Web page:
Frugal Living

Tips for Finding Out How Much Mortgage You Can Afford

There’s no use getting a mortgage before you’re financially ready to own a home. If you do so, you may end up losing the home after a while when you’re no longer able to keep up with your mortgage payments. 

Fortunately, there are mortgage calculators available online that one can use to know how much they could pay in a mortgage. People taking out a reverse mortgage could use a reverse mortgage calculator to know how much they’ll be getting in a reverse mortgage. Unlike conventional mortgages, reverse mortgages are tailored towards people 62 years old and over who own a home. With this type of mortgage, the borrower gets paid when the mortgage is approved. 

House cutout sold for credit repair

For conventional mortgages, you must first find out how much you’ll be required to pay monthly and use the following tips to know if you can afford to make those payments.

Calculate Your Total Budget

There is a good general rule that you can get a mortgage that’s 2-3 times more than your gross income. This means if you’re earning about $4,000, then, on average, you can get a mortgage of $8,000-12,000. However, one must take into consideration, other expenses that may make it more difficult to meet up with mortgage payments. Such expenses include pre-existing debts, e.g.; student loans, credit cards, cars, and insurance. All these add up to make up the true cost of home ownership.

You can get a joint account with your partner (or family) to solve this, this way you manage your expenses with the help of someone else. You can pay for the mortgages, while your partner can take care of debts.

Take into Account Your Total Debt

The general rule is that your home’s monthly mortgage payment, which includes tax, insurance, principal, and interest, shouldn’t be more than 28% of your gross income annually. There are lending organizations and services that grant you a mortgage with monthly payments that is 30-40% of your gross income but you should avoid that, as it creates an imbalance in your finance.

If you’re earning pre-tax $50,000 per year, then the 28% rule states that your expenses including mortgage shouldn’t go above $1,166. The debt-to-income ratio (DTI) of 28% is enough to pay for your mortgages while allowing you some flexibility to take care of other expenses and even put away some money as savings.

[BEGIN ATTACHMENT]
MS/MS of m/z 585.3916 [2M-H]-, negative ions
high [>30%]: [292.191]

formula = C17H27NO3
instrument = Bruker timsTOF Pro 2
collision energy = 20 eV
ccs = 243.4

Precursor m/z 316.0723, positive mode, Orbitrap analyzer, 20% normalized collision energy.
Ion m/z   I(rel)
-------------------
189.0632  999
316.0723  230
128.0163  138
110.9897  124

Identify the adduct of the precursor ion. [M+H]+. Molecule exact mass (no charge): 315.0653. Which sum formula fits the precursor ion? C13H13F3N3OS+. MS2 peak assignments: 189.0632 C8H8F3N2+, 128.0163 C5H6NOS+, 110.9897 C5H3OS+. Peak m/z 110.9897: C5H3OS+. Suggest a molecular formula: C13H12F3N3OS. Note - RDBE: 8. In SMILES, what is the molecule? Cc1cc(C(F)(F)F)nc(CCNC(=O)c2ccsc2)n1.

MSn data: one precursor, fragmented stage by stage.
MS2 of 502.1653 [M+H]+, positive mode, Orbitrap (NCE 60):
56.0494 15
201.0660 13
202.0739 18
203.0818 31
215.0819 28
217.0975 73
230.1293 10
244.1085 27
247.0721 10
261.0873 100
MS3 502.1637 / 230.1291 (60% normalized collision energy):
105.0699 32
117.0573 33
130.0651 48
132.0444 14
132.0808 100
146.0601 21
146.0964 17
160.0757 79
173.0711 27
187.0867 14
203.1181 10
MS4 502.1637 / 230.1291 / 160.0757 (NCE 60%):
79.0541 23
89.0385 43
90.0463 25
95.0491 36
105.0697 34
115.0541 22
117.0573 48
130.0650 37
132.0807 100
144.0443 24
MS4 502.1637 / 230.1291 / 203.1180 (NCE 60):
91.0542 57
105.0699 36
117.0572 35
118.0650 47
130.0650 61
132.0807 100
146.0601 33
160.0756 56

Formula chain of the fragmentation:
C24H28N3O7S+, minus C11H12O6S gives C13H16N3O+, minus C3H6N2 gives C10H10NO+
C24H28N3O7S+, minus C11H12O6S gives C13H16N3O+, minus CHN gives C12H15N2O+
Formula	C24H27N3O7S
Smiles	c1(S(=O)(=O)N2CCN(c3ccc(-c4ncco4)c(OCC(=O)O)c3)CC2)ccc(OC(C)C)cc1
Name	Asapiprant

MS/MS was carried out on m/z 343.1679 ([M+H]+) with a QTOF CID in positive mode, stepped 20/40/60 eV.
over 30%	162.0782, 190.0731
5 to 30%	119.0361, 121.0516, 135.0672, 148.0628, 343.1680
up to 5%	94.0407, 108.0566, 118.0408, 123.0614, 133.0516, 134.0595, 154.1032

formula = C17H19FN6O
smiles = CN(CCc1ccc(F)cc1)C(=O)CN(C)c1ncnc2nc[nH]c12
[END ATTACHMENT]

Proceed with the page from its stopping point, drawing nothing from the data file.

Don’t Forget Your Down Payment

How much you put down as a down payment determines the amount of money you’ll have to pay as monthly payments. The higher your down payment, the lower the monthly payments. If you pay a down payment lower than 20%, then you have to consider the amount of money you’ll spend getting Private Mortgage Insurance (PMI). This insurance protects the lender from any harm if you ever default on the loan. If you pay a down payment higher than 20%, you may not be required to get a PMI.

It’s important to realize that interest rates are always fluctuating. If you’re saving for a down payment, then it’s possible that the rates are going higher. Therefore it’s good to consider the possibility that you may have to pay more than previously planned.
Factor in the Closing Costs

Closing costs are the costs given to third parties to finalize the deal. These costs are usually 3-4% of the purchase price of your house. Closing costs are important in this process as they constitute, appraisal fees, house inspection, loan origination fees, credit reports, attorneys, insurance, and taxes. If you’re creating a budget for your new home, make sure to add 4% of closing costs. For example, if the house is worth $100,000, then additional 4% closing costs would make it $4,000 which you would have to give along with the down payment of 20%. Your total would be $24,000.

To pay lower amounts as closing costs, you may want to aim for a more affordable mortgage.

Remember the Additional Homeownership Costs


Getting a mortgage isn’t the only money guzzler, buying a house and maintaining it is also an equally big problem. You would need to add costs for maintenance, repairs, and upgrades. You would need $400, on average, for repairs. $3,200 annually for maintenance (pest control and landscaping) and heavy upgrade costs for remodeling the interior. For example, a kitchen remodel can cost around $26,000.

These expenses will surely come through, especially if you’re a first-time buyer. If the costs seem too expensive, then you can always look at more affordable houses or put off buying a house for now.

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